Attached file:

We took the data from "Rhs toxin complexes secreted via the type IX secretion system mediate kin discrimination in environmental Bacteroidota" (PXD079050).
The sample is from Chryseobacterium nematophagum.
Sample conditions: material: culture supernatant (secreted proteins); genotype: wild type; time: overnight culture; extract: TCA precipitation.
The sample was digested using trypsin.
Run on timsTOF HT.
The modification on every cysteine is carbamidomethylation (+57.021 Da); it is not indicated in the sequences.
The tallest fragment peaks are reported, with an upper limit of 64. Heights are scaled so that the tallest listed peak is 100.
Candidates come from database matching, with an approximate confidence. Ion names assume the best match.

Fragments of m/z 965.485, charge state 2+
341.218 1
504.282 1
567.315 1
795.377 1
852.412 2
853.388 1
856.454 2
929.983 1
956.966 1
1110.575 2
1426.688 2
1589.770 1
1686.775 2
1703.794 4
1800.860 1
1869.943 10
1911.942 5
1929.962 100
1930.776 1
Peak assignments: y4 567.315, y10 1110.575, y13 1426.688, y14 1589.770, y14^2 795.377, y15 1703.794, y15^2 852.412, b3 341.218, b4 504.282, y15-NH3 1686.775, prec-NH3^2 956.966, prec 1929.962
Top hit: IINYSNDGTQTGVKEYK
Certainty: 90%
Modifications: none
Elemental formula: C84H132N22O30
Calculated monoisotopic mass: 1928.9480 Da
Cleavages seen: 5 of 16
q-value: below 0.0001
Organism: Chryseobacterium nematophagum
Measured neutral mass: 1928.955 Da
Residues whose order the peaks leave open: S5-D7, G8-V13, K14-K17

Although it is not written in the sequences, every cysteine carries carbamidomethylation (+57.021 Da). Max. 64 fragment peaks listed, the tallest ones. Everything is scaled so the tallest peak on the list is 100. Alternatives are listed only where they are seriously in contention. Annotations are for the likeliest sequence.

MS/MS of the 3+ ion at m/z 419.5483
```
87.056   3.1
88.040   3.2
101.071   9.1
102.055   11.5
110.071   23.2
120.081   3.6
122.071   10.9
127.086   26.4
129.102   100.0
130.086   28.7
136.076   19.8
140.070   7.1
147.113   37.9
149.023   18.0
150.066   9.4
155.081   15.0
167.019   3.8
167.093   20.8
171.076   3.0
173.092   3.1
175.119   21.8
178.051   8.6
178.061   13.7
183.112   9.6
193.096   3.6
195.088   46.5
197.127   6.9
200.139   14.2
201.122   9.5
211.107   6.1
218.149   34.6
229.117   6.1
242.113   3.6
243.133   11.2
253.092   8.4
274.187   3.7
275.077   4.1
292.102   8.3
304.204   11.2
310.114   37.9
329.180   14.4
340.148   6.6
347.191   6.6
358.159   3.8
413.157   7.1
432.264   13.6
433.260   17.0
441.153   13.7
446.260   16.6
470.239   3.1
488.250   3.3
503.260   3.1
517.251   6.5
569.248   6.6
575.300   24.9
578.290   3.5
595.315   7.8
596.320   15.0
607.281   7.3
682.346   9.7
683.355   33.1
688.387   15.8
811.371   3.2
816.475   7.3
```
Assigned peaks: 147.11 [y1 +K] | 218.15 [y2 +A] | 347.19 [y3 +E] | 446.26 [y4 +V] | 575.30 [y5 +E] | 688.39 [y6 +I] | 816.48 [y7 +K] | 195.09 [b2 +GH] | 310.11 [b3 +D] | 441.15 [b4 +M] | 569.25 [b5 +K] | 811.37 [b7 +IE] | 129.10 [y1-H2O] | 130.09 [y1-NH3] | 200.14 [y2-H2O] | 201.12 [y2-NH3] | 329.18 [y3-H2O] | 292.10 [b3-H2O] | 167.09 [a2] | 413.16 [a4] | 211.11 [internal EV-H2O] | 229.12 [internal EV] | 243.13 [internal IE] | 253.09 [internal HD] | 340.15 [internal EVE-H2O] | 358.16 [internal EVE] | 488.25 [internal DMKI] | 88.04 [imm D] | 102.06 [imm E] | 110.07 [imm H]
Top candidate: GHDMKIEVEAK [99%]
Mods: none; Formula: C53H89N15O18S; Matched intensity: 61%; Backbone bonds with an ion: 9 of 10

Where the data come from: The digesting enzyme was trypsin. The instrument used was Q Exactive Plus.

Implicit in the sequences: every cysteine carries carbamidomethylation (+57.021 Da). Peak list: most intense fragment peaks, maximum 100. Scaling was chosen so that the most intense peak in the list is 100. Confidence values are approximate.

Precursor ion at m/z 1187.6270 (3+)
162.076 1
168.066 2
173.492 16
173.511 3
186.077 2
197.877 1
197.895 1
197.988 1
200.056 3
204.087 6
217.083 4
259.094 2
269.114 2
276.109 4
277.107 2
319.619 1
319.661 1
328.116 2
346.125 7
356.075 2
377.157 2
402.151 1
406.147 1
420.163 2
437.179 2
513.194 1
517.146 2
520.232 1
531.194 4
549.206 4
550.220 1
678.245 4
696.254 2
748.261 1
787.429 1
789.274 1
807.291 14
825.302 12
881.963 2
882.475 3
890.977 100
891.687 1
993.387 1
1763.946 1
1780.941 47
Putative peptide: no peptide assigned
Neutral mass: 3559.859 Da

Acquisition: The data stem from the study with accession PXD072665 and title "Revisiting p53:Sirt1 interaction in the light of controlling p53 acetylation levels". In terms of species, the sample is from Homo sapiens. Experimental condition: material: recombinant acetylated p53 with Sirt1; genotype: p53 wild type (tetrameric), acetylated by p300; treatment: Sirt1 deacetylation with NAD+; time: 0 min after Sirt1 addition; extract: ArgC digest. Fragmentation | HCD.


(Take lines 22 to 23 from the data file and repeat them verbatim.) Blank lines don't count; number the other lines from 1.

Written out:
1686.775 2
1703.794 4